Greater London is home to 7 million people. A city of extremes, it contains some of the UK’s richest and poorest areas. A jumble of ancient and modern, grand and shabby, beautiful and beastly, London is a city that inspires strong reactions. Many love it, some hate it. It’s possible to do both at the same time.
For most of its history, London was the most important city in Britain (and, many Londoners would maintain, in the world). With a fortunate location in terms of trade and climate, it thrived as a Roman settlement (despite being burned by Boadicea), and after a spell of semi-abandonment emerged to become the legendary bustling city of the Middle Ages, noisy, smelly and above all exciting. From the narrow winding streets whose layout is still preserved in the City emerged early theatres, printing presses, radical politics, philosophy and literature. By the time London was rebuilt following the Great Fire of 1666, its growth was unstoppable. Acres of expensive residential development resulted in the great squares and elegant streets west of the City. Manufacturing and other trades – including fishing – thrived in the East End. London was always a unique melting pot where aristocrats could mix with orange-sellers, and poets with sailors.
Today legacies of all London’s past eras can be found in the modern city, along with more recent influences. Consecutive waves of immigration have led to a richly diverse culture, while regeneration initiatives have cleaned up some of the most deprived areas. The high-rise futuristic Docklands area has changed London’s skyline. Like most cities, London still has its problems, but it remains an unmatchable destination, rich in history, architecture, culture and interest.
When to go
London is an all-year-round city. The winter can be cold and grey, and the summer can be sweltering and smoggy, but unpredictability is the key feature of London weather, so don’t count on anything. Late spring or early summer (May-June) will give you the best chance of seeing London looking its most appealing in the mild sunshine, and you may avoid the worst tourist excesses.
Located in the south-east of England, London has excellent links with the rest of the UK by rail, air and coach. It is also a major international transport hub, and has easy connections to Europe – including via Eurostar train direct to Paris – and the rest of the world.
How to get to London
London’s principal airports are Heathrow, Gatwick and Stansted. All offer easy rail or bus connections into the centre. From Heathrow the cheapest option is the regular underground service, but the Heathrow Express, which runs to Paddington Station, is very fast and comfortable. Gatwick also has an Express train service to Victoria Station. From Stansted there is a train known as the Stansted Express, but be prepared for a slow journey to Liverpool Street Station.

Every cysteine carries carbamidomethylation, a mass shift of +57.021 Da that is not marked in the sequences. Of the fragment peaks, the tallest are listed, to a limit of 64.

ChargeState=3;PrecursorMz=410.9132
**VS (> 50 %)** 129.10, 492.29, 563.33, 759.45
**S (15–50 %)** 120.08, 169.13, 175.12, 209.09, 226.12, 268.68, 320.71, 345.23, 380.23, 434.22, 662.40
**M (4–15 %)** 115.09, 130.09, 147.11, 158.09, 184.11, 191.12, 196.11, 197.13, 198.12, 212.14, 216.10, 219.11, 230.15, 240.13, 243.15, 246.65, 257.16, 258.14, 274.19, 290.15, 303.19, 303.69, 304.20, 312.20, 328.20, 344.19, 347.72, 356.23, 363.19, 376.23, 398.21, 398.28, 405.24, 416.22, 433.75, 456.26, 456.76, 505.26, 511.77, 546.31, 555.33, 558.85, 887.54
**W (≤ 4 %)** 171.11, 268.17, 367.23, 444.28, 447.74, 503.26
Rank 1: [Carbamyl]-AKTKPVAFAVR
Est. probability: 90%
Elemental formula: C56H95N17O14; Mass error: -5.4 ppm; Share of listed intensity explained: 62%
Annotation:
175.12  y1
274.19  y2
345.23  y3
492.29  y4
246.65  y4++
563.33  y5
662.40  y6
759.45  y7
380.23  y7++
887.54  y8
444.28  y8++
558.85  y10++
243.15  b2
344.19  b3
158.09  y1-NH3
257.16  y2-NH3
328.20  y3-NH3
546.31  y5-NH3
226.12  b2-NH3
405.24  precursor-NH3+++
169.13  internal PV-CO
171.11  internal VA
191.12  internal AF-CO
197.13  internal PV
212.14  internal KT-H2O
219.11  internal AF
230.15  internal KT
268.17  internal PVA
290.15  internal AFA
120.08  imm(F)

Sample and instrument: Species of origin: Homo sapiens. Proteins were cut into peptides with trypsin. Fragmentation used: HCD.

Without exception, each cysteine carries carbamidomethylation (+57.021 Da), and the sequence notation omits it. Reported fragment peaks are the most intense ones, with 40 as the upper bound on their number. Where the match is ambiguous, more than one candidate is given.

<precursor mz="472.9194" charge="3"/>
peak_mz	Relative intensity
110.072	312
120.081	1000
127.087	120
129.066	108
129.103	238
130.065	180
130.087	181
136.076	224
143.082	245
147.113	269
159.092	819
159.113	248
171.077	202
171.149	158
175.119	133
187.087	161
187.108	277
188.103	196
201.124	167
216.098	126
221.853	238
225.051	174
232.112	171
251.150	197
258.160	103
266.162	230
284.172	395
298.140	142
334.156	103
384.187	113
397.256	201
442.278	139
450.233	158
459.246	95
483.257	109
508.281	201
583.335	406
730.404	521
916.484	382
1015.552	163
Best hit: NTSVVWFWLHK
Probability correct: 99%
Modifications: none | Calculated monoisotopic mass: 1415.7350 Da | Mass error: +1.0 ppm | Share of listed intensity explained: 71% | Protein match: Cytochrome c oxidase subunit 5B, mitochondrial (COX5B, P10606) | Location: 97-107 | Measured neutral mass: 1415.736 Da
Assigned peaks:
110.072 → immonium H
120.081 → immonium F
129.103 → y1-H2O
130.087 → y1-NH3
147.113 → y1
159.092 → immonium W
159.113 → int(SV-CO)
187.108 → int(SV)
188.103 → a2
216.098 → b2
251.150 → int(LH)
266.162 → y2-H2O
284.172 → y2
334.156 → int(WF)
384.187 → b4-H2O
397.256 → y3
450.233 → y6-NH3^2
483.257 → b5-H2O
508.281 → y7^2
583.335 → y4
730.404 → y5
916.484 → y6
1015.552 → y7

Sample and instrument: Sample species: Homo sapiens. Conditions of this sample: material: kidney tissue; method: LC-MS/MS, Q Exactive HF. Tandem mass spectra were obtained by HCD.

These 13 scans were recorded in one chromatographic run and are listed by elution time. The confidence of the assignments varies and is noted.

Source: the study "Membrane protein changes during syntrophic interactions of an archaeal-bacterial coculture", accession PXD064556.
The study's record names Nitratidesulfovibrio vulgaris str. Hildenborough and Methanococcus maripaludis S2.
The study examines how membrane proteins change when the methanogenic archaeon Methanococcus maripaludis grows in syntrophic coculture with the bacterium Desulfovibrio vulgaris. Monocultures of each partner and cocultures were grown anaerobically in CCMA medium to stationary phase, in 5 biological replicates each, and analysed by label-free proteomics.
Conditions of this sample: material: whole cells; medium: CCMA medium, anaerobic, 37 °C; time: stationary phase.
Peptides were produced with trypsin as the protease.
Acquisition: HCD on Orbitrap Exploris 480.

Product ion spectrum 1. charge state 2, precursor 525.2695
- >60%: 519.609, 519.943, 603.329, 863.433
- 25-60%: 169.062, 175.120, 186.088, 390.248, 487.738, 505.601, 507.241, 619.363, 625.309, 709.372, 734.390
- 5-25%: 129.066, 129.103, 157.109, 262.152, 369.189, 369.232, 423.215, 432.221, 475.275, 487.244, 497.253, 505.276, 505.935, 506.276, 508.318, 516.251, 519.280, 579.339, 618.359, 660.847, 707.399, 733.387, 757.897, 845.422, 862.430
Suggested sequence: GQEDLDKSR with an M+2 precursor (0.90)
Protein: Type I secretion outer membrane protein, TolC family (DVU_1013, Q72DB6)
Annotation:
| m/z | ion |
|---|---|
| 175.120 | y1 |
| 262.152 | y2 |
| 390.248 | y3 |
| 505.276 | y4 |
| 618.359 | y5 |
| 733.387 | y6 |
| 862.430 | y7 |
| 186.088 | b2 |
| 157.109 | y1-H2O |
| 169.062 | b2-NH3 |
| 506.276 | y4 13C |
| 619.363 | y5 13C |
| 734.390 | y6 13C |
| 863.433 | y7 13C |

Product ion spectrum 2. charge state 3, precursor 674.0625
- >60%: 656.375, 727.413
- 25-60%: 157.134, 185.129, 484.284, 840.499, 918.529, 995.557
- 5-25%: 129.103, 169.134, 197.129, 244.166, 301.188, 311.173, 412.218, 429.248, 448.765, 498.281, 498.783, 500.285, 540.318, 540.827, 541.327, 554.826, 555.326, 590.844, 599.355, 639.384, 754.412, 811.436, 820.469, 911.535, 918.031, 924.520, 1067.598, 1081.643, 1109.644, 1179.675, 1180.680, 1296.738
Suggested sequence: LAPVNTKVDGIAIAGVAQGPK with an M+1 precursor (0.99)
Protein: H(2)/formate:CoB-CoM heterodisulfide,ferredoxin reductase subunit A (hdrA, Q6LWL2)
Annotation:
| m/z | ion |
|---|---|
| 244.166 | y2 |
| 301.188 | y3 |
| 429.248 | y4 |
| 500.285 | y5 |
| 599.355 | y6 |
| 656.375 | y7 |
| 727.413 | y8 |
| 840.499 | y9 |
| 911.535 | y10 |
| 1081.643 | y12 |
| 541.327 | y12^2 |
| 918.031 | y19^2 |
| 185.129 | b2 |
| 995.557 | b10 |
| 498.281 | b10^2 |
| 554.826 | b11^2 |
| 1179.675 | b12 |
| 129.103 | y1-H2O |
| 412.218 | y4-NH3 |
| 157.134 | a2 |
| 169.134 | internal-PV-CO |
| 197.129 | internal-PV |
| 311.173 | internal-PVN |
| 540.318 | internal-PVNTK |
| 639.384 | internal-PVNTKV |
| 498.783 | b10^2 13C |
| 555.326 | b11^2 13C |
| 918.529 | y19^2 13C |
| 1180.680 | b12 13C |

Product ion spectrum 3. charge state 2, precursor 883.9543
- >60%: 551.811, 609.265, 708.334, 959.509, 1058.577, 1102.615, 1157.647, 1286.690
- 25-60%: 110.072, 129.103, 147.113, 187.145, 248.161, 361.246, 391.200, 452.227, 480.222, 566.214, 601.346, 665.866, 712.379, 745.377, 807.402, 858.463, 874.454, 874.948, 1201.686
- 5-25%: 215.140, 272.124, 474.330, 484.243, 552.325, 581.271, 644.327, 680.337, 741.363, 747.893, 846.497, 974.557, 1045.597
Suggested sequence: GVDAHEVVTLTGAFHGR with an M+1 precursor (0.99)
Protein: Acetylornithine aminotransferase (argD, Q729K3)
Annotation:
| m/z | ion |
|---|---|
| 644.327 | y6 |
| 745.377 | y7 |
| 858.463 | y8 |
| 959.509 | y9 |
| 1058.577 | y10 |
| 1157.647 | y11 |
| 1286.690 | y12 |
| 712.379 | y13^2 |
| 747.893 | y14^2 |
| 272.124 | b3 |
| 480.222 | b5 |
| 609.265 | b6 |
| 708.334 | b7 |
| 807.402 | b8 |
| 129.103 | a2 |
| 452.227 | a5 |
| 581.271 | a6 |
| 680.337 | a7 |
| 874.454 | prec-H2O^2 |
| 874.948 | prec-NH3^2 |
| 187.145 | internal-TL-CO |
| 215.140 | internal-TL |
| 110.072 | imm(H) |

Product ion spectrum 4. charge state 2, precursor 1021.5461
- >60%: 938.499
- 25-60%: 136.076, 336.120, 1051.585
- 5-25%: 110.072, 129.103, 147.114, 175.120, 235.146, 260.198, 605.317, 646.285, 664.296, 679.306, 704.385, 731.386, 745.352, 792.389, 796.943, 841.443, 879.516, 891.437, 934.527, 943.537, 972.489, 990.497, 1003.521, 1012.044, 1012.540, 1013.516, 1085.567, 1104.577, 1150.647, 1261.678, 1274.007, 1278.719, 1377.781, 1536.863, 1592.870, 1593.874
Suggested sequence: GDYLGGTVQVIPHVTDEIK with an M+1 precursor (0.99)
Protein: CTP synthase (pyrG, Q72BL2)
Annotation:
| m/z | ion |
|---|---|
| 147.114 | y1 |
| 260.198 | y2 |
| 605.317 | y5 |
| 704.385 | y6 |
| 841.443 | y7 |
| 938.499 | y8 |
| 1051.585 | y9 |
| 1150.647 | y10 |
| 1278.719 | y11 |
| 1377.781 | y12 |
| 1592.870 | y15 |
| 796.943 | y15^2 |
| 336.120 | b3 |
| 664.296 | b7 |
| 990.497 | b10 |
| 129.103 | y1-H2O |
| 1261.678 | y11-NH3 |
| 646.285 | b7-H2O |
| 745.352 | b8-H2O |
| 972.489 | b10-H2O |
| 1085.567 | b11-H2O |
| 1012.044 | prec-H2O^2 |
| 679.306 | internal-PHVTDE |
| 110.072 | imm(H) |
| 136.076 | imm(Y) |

London must-see tourist attractions
London is a vast city, and is so rich in famous and evocative sights that a short-term visitor needs to be selective in their choice of activities.
Among the must-sees for most first-time visitors are the great historical sights such as the Houses of Parliament, parts of which are open to the public, world-famous clock Big Ben, and the imposing Westminster Abbey. Just over the Thames you can find the more modern charms of the London Eye, which offers spectacular views over the city.
The Tower of London is another of the city’s most popular tourist attractions. Next to Tower Bridge, here you can see the Crown Jewels and take a step closer to the more murky bits of London’s past.
Continuing the state and royal theme, parts of Buckingham Palace, London residence of the Queen, is open to the public (the Summer Opening of the State Rooms is from 31 July to 26 September 2004), while outside you can witness the changing of the guard. A short walk away, through pretty St James’s Park with its fairy-tale view from the central bridge, is Whitehall, the centre of government. You can’t walk past Number 10 Downing Street, home of the Prime Minister, but you can peer through the gates at the end of the street for a good view of the famous residence and its comings and goings.
The notable streets of London are tourist attractions in themselves, and few will leave without visiting shopping centre Oxford Street, theatre-lined Shaftesbury Avenue, dignified Piccadilly, flashy Piccadilly Circus, or the bookshop mecca of Charing Cross Road.
London is world-renowned for entertainment and culture, most visitors will wish to take in a play, musical or art gallery. Whatever your tastes, you’ll find London has a large amount to offer.
For a Friday or Saturday night out, head for Soho or Covent Garden, enjoy a restaurant meal (hunt out some English food, or try the international cuisine for which London is famous), and end the evening at a theatre, bar or nightclub, or simply enjoying the hugely intense buzz that is Soho at night. Packed with drunken young (and older) people on their week’s ‘big night out’, the area is chaotic, but fairly safe. Stay alert, don’t carry huge amounts of money, and never take one of the unlicensed ‘mini cabs’ that prowl the streets. Black cabs can be hard to come by, but waiting to hail one of these, or using one of the city’s decent nightbuses, is by far the best option.
Check Time Out magazine to decide your evening’s activity, as London has a wealth of excellent possibilities, but most are geared for specific tastes and you want to make sure you get the most from your night. There are too many diverse nightclubs to recommend one or two, but a glance at Time Out’s listings will help you avoid the expensive tourist traps.
Other good locations for a night on the tiles include Islington, Camden (alternative, live music and clubs) and Shoreditch (painfully hip restaurants and trendy bars and clubs).